The ancient city of Ephesus (Ephesos) takes you on an unforgettable journey through history; etched on minds as the home of the Blessed Virgin Mary, stretching back to the Neolithic period and inhabited in the greatest period of the Roman Empire. This ancient city was valued for a long time as a harbour town, and due to the excavations which have uncovered new sections and artefacts every year, the city continues to surprise its visitors and to maintain its historical value. Many famous classical philosophers, who are still read today, such as Heraclitus, lived in the scientific, artistic and cultural city of Ephesus. The ancient city of Ephesus, and especially its Temple of Artemis, one of the first temples, is recognised as one of the seven wonders of the world and since 2015 it has been included in the ‘World Heritage List’. Over the years the site has moved, and it is now spread over an area of 8kms. This breath-taking city attracts approximately 1.5 million tourists annually. It is believed that the Bible was written here and that the Virgin Mary died here, which gives it a special significance for Christians.
It is believed that Ephesus was founded as far back as 6000 BC and was built to pay homage to Artemis, the fertility goddess. The city of Ephesus was geographical, economically, politically and culturally significant. It was the capital of Hellenic Greece, one of the 12 cities of Ionia during the Classical Greek period, and the capital of the Roman Empire’s province of Asia. Today, to Christians, it is a place of pilgrimage.
It is said that the city took 120 years to build. On the day in 356 BC that the Temple of Artemis, which was located within the boundaries of the city, was set alight by a Greek, Alexander the Great was born.
The ancient city of Ephesus was built in four separate main areas: the Ayasuluk Hill, Artemision, Ephesus and Selçuk. Within the boundaries of the city are extremely valuable buildings, monuments and artefacts including the Temple of Artemis, the Celcus Library, House of the Virgin Mary, the Cave of the Seven Sleepers, the İsa Bey Mosque, the Prytaneion (Municipal Palace), Domitianus Square, St. John’s Castle, the Temple of Hadrian, and the Basilica of St. John. The ruins of the city’s famous ancient theatre, which could accommodate 24,000 people with its three-storey spectator stand, and which once played host to sporting competitions, gladiator battles and art performances, is popular among tourists. Terraced houses built on the hills are thought to have been inhabited by the city’s rich.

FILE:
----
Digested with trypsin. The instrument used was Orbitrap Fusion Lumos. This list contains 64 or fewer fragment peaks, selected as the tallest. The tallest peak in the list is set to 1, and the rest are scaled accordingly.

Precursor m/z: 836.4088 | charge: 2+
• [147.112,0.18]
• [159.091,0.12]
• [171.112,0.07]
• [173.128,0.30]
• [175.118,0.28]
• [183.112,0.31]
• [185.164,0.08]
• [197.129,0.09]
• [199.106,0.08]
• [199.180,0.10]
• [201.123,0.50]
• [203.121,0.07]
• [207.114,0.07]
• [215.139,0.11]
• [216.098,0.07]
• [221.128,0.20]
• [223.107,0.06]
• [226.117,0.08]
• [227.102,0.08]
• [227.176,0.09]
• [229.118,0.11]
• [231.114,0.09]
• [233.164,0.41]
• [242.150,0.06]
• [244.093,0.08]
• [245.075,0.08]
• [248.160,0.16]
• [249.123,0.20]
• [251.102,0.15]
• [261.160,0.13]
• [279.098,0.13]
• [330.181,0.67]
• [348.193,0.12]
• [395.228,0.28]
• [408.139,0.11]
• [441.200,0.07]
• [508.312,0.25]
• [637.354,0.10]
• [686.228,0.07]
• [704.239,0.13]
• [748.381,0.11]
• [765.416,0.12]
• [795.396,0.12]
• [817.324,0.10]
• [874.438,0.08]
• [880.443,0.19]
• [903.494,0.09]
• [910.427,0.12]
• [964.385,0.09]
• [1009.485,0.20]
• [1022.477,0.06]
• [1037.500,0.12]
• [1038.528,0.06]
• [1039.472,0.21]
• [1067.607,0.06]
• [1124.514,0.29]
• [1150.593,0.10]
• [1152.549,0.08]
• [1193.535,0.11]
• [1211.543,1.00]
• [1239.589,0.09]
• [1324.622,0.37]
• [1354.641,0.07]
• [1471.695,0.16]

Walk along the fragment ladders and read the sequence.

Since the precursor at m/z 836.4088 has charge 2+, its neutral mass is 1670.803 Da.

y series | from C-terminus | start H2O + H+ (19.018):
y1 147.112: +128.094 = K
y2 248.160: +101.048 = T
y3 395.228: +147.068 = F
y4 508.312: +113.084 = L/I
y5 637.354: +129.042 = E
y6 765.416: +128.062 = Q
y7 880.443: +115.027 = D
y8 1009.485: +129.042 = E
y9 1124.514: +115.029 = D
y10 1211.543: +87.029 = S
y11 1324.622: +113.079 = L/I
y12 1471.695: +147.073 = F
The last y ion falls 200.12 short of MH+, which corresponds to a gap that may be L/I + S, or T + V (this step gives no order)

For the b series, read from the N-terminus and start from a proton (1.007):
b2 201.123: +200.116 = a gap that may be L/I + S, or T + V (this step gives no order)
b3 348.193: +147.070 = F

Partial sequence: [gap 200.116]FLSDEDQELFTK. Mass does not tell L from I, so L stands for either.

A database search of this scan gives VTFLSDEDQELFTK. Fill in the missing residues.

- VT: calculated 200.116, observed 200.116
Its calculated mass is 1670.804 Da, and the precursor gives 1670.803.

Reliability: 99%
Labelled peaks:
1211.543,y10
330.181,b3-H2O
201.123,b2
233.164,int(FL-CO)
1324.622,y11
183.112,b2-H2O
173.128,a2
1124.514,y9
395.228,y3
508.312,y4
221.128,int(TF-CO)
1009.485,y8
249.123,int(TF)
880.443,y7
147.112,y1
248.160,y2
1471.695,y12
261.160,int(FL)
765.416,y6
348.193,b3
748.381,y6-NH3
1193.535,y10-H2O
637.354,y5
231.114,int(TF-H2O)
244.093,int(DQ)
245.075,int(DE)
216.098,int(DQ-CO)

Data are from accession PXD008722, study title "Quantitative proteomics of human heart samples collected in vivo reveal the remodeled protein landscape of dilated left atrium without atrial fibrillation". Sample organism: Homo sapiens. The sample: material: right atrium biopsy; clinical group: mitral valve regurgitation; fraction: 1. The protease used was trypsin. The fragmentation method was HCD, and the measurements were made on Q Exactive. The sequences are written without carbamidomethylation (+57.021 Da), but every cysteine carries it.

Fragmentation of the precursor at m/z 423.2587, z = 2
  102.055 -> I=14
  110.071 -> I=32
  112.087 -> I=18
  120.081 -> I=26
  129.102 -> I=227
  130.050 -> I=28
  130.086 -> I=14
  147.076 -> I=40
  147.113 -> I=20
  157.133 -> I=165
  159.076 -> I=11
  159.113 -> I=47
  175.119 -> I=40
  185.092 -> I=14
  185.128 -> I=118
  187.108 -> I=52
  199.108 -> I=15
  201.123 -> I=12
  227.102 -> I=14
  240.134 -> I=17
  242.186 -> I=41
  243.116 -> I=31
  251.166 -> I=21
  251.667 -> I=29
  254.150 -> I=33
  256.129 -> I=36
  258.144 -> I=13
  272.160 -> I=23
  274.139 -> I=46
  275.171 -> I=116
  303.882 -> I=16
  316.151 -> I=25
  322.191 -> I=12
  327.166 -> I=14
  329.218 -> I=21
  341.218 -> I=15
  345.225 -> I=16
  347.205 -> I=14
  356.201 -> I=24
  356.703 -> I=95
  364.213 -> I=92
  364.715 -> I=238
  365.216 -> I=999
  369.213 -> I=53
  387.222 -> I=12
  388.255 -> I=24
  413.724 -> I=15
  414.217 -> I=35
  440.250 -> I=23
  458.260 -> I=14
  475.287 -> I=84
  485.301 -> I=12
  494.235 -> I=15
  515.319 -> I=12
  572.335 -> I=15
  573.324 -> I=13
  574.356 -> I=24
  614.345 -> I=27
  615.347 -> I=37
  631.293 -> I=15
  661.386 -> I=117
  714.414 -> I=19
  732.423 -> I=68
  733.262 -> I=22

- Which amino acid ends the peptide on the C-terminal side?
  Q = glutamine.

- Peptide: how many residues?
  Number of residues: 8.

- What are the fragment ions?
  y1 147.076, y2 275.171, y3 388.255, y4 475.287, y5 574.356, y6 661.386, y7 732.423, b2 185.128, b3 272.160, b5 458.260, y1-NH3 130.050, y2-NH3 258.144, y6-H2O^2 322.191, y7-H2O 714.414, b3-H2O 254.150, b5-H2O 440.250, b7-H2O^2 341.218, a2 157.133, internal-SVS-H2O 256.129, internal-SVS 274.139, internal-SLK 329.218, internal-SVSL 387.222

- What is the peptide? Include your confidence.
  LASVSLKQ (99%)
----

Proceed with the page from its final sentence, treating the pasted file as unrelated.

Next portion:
It is relatively easy to reach the ancient city of Ephesus, which is located in Izmir’s Selçuk district, from many different regions. Selçuk is situated on the road which runs between Izmir and Aydin and those who holiday in the area always visit Ephesus. You can easily reach the ancient city by the Selçuk ‘dolmuş’ (minibus) service. The minibus leaves from Izmir bus terminal, and you may then board the Ephesus service in Selçuk. Perhaps you will choose to spend part of your holiday in the beautiful town of Kuşadasi, which you can easily reach from Selçuk by minibus and the ride is about 20 minutes. If you are visiting Ephesus during the day, we would recommend that you take precautions to protect yourself from the sun. The region is usually hot, and the marble paving stones make you feel the heat of the sun even more strongly. You will find souvenir shops at the entrance to the ancient city of Ephesus in case you want to take your friends a small gift from your visit to this rare beauty. If you want to have a little rest during your stay and have something to eat or drink, the museum cafe will be happy to welcome you.